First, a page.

¶ 21 On September 30, 2009, in a 31-page order, the trial court found defendant guilty of 10 counts of theft and 16 counts of forgery. On December 9, 2009, the court sentenced defendant to 180 days in the Kane County jail (with credit for 64 days served) and 4 years' probation. The court also ordered defendant to pay $137,937.23 in restitution to Tietz in $2,873 monthly installments.*fn1
Subsequently, the court denied defendant's motions for a new trial and to reconsider the sentence.*fn2
¶ 22 II. ANALYSIS
¶ 23 A. Sufficiency of the Evidence
¶ 24 1. Value of Wrongfully Taken Funds
¶ 25 Defendant argues first that her four convictions of Class 1 felony theft should be reversed. In counts I and III, the State alleged that defendant committed theft of currency (in excess of $100,000 but not exceeding $500,000) belonging to the firm, and in counts II and IV, it alleged that defendant committed theft of currency belonging to Tietz. Defendant argues that the evidence was insufficient to show the value of the wrongfully taken funds, because the court failed to calculate and subtract from its value assessment her share of any firm profits. She contends that there was no evidence of gross sales and expenses and, therefore, no evidence of each partner's rightful net share. Thus, in her view, the State did not establish the amount of Tietz's losses (after subtracting defendant's share) or that they amounted to more than $100,000 (the threshold for Class 1 felony theft). Defendant requests that we reverse her convictions or, alternatively, reduce the convictions to misdemeanor theft of under $300. For the following reasons, we reject defendant's argument.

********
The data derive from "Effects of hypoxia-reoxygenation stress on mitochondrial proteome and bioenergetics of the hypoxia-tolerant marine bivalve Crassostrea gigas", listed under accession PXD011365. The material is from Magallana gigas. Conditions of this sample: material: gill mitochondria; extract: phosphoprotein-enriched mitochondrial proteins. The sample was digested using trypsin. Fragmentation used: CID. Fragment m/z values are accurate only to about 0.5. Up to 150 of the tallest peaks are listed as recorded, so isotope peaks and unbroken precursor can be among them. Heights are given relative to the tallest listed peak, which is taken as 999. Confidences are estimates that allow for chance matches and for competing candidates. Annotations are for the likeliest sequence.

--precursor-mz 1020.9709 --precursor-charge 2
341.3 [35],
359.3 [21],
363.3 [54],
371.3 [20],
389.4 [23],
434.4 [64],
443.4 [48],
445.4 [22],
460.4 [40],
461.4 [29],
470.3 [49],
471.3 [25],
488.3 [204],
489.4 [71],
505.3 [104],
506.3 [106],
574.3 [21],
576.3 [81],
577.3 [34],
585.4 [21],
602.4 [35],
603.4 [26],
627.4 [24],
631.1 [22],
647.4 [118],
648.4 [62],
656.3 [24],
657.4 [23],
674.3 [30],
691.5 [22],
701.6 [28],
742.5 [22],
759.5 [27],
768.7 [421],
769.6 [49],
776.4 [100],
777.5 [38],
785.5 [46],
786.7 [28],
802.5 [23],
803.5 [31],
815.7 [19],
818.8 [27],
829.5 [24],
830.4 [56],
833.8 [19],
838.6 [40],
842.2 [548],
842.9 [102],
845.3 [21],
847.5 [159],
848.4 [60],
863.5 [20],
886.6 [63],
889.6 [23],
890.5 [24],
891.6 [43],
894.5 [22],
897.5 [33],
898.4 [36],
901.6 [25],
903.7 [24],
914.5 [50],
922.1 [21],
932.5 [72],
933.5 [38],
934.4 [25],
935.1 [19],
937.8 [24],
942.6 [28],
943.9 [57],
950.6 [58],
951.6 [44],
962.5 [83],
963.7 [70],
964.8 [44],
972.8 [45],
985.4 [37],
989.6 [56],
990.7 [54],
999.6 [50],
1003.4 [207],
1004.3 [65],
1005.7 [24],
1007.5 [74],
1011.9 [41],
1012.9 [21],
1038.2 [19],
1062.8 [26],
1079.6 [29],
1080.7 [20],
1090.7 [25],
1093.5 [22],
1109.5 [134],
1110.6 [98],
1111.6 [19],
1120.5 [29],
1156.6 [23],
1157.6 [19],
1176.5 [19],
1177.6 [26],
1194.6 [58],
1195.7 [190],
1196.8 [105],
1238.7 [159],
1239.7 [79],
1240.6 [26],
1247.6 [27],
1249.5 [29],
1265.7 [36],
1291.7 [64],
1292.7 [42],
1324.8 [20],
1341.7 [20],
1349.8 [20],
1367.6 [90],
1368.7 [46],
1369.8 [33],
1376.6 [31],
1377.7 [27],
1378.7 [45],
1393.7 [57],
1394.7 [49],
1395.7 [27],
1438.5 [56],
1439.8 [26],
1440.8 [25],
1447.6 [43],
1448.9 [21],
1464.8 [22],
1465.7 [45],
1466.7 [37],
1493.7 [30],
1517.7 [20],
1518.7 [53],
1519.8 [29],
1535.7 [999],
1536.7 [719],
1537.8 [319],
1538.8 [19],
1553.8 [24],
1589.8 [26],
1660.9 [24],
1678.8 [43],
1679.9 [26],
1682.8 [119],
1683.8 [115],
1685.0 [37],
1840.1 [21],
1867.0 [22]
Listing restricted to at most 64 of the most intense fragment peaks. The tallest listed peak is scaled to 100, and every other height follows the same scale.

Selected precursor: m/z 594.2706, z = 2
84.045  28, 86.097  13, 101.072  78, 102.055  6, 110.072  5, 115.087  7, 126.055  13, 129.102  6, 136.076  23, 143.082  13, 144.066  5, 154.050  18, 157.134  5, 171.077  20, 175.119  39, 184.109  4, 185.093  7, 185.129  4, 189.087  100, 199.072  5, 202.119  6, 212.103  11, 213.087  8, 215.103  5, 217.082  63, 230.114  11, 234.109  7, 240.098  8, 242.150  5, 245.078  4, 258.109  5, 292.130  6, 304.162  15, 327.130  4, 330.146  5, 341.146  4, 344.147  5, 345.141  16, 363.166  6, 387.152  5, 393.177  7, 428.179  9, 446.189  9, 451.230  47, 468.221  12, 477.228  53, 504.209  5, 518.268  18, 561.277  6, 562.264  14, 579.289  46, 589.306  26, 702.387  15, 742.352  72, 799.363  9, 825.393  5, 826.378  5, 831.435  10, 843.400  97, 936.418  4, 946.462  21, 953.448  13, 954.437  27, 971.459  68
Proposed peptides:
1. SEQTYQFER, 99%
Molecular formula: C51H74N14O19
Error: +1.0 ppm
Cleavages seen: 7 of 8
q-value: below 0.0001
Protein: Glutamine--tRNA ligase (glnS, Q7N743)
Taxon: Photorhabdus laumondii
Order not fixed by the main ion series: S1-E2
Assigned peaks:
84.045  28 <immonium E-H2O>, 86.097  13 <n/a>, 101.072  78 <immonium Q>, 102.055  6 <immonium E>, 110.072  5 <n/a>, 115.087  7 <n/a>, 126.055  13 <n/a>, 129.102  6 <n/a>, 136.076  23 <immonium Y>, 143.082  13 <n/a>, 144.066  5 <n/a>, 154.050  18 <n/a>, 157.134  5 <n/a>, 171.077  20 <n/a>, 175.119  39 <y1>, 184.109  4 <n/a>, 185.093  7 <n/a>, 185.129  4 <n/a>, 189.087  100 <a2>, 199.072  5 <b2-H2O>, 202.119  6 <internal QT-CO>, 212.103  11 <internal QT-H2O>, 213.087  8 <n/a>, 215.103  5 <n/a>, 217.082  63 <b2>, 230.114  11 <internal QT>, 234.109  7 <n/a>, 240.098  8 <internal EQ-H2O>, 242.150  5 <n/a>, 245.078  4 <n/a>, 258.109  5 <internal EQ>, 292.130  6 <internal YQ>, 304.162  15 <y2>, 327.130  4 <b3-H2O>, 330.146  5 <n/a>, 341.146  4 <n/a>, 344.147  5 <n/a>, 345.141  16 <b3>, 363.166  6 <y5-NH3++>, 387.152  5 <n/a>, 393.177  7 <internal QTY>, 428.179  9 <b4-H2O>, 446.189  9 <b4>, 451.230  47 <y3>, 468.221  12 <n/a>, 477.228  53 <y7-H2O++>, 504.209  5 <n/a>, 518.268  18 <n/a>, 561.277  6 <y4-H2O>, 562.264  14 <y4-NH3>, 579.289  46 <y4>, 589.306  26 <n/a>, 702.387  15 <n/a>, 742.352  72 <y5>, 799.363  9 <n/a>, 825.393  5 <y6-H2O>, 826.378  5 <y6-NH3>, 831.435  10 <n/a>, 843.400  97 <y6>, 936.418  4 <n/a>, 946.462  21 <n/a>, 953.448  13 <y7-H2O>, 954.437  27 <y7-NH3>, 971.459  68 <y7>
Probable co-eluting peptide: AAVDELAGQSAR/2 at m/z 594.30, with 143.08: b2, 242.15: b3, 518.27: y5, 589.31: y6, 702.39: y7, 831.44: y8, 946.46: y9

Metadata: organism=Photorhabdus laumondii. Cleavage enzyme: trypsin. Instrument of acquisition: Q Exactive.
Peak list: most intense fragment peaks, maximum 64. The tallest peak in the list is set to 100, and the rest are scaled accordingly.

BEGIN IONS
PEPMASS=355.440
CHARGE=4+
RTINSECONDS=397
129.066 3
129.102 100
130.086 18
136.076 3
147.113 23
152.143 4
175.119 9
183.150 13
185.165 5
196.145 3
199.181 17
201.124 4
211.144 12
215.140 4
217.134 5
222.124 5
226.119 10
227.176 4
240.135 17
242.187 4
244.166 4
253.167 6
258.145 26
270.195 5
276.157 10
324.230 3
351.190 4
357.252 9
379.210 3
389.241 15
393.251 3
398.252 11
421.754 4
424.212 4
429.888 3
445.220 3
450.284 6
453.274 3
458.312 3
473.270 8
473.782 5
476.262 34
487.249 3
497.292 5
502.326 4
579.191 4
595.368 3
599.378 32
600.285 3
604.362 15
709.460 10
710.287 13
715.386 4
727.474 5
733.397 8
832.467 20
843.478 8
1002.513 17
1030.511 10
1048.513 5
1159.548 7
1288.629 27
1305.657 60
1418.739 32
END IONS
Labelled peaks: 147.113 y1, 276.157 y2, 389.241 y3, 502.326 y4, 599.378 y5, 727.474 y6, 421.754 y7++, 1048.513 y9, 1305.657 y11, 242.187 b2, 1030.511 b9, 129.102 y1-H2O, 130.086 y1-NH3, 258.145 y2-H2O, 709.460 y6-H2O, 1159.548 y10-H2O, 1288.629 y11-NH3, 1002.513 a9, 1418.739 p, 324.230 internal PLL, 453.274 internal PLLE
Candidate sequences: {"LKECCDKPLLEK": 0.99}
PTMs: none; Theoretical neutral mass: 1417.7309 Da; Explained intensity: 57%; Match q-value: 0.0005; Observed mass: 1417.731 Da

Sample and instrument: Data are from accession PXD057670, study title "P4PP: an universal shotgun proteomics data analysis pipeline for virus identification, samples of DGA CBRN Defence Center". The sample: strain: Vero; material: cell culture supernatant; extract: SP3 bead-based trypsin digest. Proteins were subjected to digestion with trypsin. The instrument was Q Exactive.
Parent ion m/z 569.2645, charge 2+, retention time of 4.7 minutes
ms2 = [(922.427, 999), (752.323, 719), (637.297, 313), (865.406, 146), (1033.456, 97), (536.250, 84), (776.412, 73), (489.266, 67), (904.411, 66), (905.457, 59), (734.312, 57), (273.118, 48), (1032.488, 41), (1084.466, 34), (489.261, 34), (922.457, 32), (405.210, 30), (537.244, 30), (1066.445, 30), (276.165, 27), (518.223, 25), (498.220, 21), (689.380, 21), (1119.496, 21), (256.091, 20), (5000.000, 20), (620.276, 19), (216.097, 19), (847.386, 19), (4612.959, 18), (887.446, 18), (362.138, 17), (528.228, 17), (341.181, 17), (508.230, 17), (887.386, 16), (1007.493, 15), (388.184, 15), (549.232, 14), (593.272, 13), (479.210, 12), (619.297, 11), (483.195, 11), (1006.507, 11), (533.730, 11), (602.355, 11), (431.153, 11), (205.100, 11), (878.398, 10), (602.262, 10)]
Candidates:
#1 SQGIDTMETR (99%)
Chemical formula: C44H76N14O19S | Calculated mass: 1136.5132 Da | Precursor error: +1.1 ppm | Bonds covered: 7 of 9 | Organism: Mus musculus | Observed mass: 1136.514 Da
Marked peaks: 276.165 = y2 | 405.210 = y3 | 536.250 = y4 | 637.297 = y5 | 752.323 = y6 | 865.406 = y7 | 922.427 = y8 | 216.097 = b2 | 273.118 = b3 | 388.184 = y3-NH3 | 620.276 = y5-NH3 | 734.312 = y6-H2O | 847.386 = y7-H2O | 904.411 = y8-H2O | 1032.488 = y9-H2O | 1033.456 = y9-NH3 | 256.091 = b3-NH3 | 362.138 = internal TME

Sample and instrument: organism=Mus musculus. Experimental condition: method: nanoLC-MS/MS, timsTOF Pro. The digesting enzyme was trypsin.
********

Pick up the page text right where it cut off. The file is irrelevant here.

¶ 26 When we review a challenge to the sufficiency of the evidence, the relevant inquiry is whether, after viewing the evidence in the light most favorable to the prosecution, any rational trier of fact could have found the essential elements of the crime beyond a reasonable doubt. People v. Moore, 375 Ill. App. 3d 234, 238 (2007). "The reviewing court will not substitute its judgment for that of the fact finder on questions involving the weight of the evidence or the credibility of the witnesses and will not reverse a criminal conviction unless the evidence is so unreasonable, improbable, or unsatisfactory as to justify a reasonable doubt of the defendant's guilt." Id. Further, the primary rule of statutory construction is to ascertain and give effect to the legislature's intent. People v. Whitney, 188 Ill. 2d 91, 97 (1999). The language of the statute must be afforded its plain, ordinary, and popularly understood meaning. In re Detention of Lieberman, 201 Ill. 2d 300, 308 (2002). Issues of statutory construction present questions of law, which we review de novo. People v. Caballes, 221 Ill. 2d 282, 289 (2006).